syslog-ng Premium Edition 7.0.14 - Administration Guide

Preface Introduction to syslog-ng The concepts of syslog-ng Installing syslog-ng The syslog-ng PE quick-start guide The syslog-ng PE configuration file Collecting log messages — sources and source drivers
How sources work default-network-drivers: Receive and parse common syslog messages internal: Collecting internal messages file: Collecting messages from text files wildcard-file: Collecting messages from multiple text files linux-audit: Collecting messages from Linux audit logs network: Collecting messages using the RFC3164 protocol (network() driver) osquery: Collect and parse osquery result logs pipe: Collecting messages from named pipes program: Receiving messages from external applications python: writing server-style Python sources python-fetcher: writing fetcher-style Python sources snmptrap: Read Net-SNMP traps sun-streams: Collecting messages on Sun Solaris syslog: Collecting messages using the IETF syslog protocol (syslog() driver) system: Collecting the system-specific log messages of a platform systemd-journal: Collecting messages from the systemd-journal system log storage systemd-syslog: Collecting systemd messages using a socket tcp, tcp6, udp, udp6: Collecting messages from remote hosts using the BSD syslog protocol unix-stream, unix-dgram: Collecting messages from UNIX domain sockets windowsevent: Collecting Windows event logs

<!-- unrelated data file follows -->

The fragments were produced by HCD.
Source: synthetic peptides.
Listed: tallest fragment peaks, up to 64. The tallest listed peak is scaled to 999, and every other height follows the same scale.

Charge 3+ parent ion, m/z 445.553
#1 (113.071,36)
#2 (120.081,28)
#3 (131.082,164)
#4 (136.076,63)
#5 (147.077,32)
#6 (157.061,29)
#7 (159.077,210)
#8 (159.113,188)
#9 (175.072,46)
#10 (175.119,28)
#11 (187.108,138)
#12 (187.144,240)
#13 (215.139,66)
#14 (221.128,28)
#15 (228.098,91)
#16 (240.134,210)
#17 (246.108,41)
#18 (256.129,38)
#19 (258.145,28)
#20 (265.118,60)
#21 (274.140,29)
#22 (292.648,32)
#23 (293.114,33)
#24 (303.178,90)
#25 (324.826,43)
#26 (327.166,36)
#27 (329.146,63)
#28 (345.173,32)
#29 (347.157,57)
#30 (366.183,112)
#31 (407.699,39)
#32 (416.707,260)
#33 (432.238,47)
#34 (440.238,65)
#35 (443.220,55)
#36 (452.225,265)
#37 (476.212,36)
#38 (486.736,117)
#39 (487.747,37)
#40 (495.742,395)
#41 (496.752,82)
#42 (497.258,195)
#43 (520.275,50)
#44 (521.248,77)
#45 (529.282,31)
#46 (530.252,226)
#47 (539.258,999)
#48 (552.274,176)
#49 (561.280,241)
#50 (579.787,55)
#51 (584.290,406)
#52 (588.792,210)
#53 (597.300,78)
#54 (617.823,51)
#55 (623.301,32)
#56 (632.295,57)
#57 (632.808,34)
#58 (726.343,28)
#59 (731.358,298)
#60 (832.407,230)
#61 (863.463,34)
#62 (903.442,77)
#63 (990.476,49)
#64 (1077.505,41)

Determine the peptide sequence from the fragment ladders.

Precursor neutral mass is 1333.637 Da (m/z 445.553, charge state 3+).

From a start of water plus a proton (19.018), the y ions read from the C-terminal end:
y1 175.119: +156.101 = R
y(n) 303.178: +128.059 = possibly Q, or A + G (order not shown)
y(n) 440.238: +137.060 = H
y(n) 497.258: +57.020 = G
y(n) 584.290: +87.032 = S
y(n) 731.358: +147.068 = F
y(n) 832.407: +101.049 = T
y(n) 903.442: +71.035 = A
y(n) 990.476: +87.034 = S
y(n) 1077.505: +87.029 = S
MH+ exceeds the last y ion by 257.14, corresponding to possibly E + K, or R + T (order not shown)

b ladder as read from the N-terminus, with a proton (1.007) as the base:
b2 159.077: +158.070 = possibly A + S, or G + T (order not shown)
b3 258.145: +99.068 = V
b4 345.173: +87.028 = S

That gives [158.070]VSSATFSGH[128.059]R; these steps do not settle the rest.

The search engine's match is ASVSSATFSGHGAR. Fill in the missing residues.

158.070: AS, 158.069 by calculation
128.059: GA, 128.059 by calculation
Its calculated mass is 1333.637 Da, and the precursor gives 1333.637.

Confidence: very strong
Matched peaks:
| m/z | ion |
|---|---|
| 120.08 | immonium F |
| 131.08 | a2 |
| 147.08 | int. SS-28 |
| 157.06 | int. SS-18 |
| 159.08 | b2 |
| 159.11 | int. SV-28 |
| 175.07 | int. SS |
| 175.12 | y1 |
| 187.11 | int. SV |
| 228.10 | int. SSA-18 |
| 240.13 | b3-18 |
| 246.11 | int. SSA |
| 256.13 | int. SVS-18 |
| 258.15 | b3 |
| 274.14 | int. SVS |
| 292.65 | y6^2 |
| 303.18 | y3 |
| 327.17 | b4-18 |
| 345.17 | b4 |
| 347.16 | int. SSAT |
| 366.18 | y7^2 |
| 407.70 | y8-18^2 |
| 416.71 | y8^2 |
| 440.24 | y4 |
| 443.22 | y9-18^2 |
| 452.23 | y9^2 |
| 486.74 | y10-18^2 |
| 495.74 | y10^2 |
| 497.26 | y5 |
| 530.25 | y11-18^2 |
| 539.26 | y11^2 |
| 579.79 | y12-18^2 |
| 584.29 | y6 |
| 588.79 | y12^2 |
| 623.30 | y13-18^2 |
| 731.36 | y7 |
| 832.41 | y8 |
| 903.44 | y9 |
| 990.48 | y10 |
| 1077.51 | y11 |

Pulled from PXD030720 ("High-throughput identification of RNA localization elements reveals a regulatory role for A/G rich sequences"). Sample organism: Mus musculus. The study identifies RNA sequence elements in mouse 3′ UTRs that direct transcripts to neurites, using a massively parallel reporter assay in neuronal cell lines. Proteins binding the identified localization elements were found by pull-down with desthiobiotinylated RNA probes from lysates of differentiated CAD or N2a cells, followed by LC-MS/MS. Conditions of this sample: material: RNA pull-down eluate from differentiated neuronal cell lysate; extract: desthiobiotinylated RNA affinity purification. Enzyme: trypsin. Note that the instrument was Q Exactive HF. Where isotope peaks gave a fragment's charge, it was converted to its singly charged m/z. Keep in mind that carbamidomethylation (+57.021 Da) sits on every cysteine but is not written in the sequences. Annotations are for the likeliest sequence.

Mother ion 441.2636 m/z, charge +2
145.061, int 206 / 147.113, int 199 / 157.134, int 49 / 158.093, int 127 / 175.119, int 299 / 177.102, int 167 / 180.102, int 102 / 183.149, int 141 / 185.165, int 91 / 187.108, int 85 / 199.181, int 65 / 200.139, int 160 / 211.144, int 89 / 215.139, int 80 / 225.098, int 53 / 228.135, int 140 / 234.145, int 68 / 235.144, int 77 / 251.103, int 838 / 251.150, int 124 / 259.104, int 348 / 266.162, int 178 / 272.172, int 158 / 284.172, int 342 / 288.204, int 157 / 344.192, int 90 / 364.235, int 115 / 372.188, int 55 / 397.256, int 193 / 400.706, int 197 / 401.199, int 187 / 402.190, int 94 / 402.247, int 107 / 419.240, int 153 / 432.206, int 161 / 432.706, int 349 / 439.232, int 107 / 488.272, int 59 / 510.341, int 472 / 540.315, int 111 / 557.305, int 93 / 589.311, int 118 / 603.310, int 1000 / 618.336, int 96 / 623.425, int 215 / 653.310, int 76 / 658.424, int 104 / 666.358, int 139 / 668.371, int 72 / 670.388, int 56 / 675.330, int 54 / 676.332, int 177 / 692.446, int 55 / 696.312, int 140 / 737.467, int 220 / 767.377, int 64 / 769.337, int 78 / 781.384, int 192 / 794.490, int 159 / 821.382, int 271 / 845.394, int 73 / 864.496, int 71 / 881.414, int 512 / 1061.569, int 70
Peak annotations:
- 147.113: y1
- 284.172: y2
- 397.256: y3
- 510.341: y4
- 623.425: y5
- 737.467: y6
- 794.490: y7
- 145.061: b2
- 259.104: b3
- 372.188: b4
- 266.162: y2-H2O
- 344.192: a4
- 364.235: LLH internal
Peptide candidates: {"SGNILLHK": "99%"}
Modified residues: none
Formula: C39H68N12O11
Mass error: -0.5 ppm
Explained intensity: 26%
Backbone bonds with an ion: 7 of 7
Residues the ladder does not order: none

Sending and storing log messages — destinations and destination drivers
elasticsearch2: Sending messages directly to Elasticsearch version 2.0 or higher (DEPRECATED) elasticsearch-http: Sending messages to Elasticsearch HTTP Event Collector file: Storing messages in plain-text files hdfs: Storing messages on the Hadoop Distributed File System (HDFS) http: Posting messages over HTTP kafka: Publishing messages to Apache Kafka logstore: Storing messages in encrypted files mongodb: Storing messages in a MongoDB database network: Sending messages to a remote log server using the RFC3164 protocol (network() driver) pipe: Sending messages to named pipes program: Sending messages to external applications python: writing custom Python destinations smtp: Generating SMTP messages (e-mail) from logs splunk-hec: Sending messages to Splunk HTTP Event Collector sql: Storing messages in an SQL database stackdriver: Sending logs to the Google Stackdriver cloud syslog: Sending messages to a remote logserver using the IETF-syslog protocol syslog-ng(): Forward logs to another syslog-ng node tcp, tcp6, udp, udp6: Sending messages to a remote log server using the legacy BSD-syslog protocol (tcp(), udp() drivers) unix-stream, unix-dgram: Sending messages to UNIX domain sockets usertty: Sending messages to a user terminal — usertty() destination Client-side failover